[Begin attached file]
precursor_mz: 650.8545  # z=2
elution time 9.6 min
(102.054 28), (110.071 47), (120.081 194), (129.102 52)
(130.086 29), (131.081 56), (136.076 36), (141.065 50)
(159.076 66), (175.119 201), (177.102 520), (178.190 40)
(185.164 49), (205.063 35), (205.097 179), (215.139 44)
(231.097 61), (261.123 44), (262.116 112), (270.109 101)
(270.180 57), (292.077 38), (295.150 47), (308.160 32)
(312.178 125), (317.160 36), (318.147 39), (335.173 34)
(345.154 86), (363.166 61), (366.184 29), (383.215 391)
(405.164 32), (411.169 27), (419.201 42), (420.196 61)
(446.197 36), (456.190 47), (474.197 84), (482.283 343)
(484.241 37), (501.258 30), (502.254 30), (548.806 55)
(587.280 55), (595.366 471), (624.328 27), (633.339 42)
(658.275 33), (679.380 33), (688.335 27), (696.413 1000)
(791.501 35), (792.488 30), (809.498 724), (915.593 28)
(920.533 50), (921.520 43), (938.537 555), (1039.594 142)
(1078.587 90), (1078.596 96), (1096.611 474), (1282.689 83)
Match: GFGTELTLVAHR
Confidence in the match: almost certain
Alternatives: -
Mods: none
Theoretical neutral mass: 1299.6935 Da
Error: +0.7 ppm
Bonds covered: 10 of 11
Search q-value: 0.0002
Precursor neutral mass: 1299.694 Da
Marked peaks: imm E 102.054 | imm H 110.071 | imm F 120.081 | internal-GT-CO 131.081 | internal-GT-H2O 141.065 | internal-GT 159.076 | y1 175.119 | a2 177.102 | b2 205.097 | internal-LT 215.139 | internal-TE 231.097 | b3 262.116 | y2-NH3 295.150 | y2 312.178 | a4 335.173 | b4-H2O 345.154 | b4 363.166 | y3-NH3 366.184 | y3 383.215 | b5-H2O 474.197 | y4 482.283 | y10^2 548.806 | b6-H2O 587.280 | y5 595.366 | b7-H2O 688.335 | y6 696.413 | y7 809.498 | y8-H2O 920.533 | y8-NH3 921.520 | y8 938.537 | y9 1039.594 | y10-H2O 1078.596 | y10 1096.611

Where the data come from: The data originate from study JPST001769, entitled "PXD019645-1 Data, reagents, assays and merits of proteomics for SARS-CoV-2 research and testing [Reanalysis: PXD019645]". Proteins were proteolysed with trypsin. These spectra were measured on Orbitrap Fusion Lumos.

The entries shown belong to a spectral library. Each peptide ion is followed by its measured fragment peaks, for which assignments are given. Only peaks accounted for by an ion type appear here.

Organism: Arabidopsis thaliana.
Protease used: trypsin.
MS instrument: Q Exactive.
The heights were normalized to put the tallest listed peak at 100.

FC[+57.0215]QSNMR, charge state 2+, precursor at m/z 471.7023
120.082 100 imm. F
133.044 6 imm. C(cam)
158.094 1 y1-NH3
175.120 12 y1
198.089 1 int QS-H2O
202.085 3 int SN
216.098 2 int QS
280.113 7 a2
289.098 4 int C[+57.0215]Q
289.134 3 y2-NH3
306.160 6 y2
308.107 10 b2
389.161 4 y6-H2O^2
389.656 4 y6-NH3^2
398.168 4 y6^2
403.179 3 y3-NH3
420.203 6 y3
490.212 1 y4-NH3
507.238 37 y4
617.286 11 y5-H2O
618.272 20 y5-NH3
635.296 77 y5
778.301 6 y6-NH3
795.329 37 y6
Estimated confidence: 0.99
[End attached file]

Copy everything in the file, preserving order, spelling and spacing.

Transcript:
precursor_mz: 650.8545  # z=2
elution time 9.6 min
(102.054 28), (110.071 47), (120.081 194), (129.102 52)
(130.086 29), (131.081 56), (136.076 36), (141.065 50)
(159.076 66), (175.119 201), (177.102 520), (178.190 40)
(185.164 49), (205.063 35), (205.097 179), (215.139 44)
(231.097 61), (261.123 44), (262.116 112), (270.109 101)
(270.180 57), (292.077 38), (295.150 47), (308.160 32)
(312.178 125), (317.160 36), (318.147 39), (335.173 34)
(345.154 86), (363.166 61), (366.184 29), (383.215 391)
(405.164 32), (411.169 27), (419.201 42), (420.196 61)
(446.197 36), (456.190 47), (474.197 84), (482.283 343)
(484.241 37), (501.258 30), (502.254 30), (548.806 55)
(587.280 55), (595.366 471), (624.328 27), (633.339 42)
(658.275 33), (679.380 33), (688.335 27), (696.413 1000)
(791.501 35), (792.488 30), (809.498 724), (915.593 28)
(920.533 50), (921.520 43), (938.537 555), (1039.594 142)
(1078.587 90), (1078.596 96), (1096.611 474), (1282.689 83)
Match: GFGTELTLVAHR
Confidence in the match: almost certain
Alternatives: -
Mods: none
Theoretical neutral mass: 1299.6935 Da
Error: +0.7 ppm
Bonds covered: 10 of 11
Search q-value: 0.0002
Precursor neutral mass: 1299.694 Da
Marked peaks: imm E 102.054 | imm H 110.071 | imm F 120.081 | internal-GT-CO 131.081 | internal-GT-H2O 141.065 | internal-GT 159.076 | y1 175.119 | a2 177.102 | b2 205.097 | internal-LT 215.139 | internal-TE 231.097 | b3 262.116 | y2-NH3 295.150 | y2 312.178 | a4 335.173 | b4-H2O 345.154 | b4 363.166 | y3-NH3 366.184 | y3 383.215 | b5-H2O 474.197 | y4 482.283 | y10^2 548.806 | b6-H2O 587.280 | y5 595.366 | b7-H2O 688.335 | y6 696.413 | y7 809.498 | y8-H2O 920.533 | y8-NH3 921.520 | y8 938.537 | y9 1039.594 | y10-H2O 1078.596 | y10 1096.611

Where the data come from: The data originate from study JPST001769, entitled "PXD019645-1 Data, reagents, assays and merits of proteomics for SARS-CoV-2 research and testing [Reanalysis: PXD019645]". Proteins were proteolysed with trypsin. These spectra were measured on Orbitrap Fusion Lumos.

The entries shown belong to a spectral library. Each peptide ion is followed by its measured fragment peaks, for which assignments are given. Only peaks accounted for by an ion type appear here.

Organism: Arabidopsis thaliana.
Protease used: trypsin.
MS instrument: Q Exactive.
The heights were normalized to put the tallest listed peak at 100.

FC[+57.0215]QSNMR, charge state 2+, precursor at m/z 471.7023
120.082 100 imm. F
133.044 6 imm. C(cam)
158.094 1 y1-NH3
175.120 12 y1
198.089 1 int QS-H2O
202.085 3 int SN
216.098 2 int QS
280.113 7 a2
289.098 4 int C[+57.0215]Q
289.134 3 y2-NH3
306.160 6 y2
308.107 10 b2
389.161 4 y6-H2O^2
389.656 4 y6-NH3^2
398.168 4 y6^2
403.179 3 y3-NH3
420.203 6 y3
490.212 1 y4-NH3
507.238 37 y4
617.286 11 y5-H2O
618.272 20 y5-NH3
635.296 77 y5
778.301 6 y6-NH3
795.329 37 y6
Estimated confidence: 0.99